Alaska is the 49th and largest state in the union. It was derided as Seward’s Folly when the US Secretary of State bought the territory from Russia in 1867. But the joke was on critics: Decades later, both gold and oil were discovered in Alaska’s pristine wilderness. The call of adventure was too much for pioneering Americans to resist, and hardy men and women with an independent streak flocked north to settle the wild frontier.
When they arrived, they met the original hardy inhabitants: native peoples who’d been hunting, fishing, and gathering there since 10,000 BCE. Native tribes like the Athabaskans, Aleuts, Inuit, Yup’ik, Tlingit, and Haida had followed migrating animal herds across the land bridge that once connected Russia to Alaska.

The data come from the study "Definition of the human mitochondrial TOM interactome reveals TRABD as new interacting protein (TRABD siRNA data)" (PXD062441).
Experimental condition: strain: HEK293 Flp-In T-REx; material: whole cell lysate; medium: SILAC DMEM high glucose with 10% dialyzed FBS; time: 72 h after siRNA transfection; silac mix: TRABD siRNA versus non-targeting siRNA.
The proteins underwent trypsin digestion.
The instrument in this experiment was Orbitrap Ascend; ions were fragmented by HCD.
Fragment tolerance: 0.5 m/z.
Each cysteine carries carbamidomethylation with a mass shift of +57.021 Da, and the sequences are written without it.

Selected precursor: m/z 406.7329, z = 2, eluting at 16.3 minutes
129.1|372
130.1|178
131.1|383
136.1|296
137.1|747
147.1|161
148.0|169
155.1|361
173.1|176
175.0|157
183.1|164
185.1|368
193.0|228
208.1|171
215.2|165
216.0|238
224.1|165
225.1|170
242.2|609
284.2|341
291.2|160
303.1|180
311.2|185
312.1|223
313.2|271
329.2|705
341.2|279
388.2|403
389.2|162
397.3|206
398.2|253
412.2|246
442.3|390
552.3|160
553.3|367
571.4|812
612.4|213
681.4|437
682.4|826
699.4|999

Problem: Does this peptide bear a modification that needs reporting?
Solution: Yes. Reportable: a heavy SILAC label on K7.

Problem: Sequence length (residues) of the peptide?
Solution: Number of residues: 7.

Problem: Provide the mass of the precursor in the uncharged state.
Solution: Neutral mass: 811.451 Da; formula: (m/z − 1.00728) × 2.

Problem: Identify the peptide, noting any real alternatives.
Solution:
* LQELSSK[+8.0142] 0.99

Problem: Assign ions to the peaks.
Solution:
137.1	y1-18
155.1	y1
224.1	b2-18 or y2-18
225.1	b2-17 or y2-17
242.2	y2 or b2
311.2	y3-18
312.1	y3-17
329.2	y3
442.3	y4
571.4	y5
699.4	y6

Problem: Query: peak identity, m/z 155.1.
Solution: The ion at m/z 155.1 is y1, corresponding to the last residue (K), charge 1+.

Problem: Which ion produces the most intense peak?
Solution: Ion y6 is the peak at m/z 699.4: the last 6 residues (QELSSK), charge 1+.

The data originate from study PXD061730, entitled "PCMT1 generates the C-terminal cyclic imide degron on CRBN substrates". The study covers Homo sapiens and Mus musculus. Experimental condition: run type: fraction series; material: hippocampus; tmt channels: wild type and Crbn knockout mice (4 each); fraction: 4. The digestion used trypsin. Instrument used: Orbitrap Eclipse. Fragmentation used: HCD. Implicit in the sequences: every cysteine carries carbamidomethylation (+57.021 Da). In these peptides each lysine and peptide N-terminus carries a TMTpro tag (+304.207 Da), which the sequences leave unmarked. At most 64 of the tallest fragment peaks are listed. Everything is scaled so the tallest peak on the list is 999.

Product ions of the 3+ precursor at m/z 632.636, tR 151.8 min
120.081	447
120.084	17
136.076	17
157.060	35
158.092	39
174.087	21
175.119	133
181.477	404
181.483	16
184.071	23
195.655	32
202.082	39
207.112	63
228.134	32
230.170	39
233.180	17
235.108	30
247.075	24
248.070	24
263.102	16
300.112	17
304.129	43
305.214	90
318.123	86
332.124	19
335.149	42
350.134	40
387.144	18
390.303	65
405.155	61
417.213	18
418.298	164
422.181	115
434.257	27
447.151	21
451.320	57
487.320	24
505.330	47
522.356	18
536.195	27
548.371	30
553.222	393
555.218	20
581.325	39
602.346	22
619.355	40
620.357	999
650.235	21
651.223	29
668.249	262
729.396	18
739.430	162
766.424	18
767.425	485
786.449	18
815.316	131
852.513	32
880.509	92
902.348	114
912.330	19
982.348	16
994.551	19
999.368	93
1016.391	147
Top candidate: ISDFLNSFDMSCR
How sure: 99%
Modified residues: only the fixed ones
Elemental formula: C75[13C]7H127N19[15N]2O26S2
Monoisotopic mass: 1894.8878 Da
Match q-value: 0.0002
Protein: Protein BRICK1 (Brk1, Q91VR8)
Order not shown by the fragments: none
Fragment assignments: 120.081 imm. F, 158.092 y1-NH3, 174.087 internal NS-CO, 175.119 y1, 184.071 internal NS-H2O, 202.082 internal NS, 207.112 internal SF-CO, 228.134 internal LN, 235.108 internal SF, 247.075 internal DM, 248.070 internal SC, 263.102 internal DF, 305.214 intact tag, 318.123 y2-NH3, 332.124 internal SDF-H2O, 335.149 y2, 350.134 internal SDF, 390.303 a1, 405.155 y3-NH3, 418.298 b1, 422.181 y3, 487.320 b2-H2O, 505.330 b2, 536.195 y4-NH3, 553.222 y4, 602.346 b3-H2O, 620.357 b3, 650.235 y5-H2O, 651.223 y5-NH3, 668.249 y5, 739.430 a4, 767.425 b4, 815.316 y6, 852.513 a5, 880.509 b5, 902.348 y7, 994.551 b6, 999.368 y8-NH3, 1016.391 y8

But the most noteworthy residents might be the bears, wolves, moose, eagles, whales, otters, sea lions, puffins, seals, and more that populate the state parks and — in some cases — roam city streets, reminding everyone that Alaska is equal parts danger and beauty.
In this episode, we discuss the surprises of life in Alaska, then recommend books that transported us there, including a vivid memoir, two novels in which snow plays a starring role, a coming-of-age story set in the world of commercial fishing, and two books that showcase Alaskan cuisine.
Top image courtesy of Ivars Krutainis/Unsplash.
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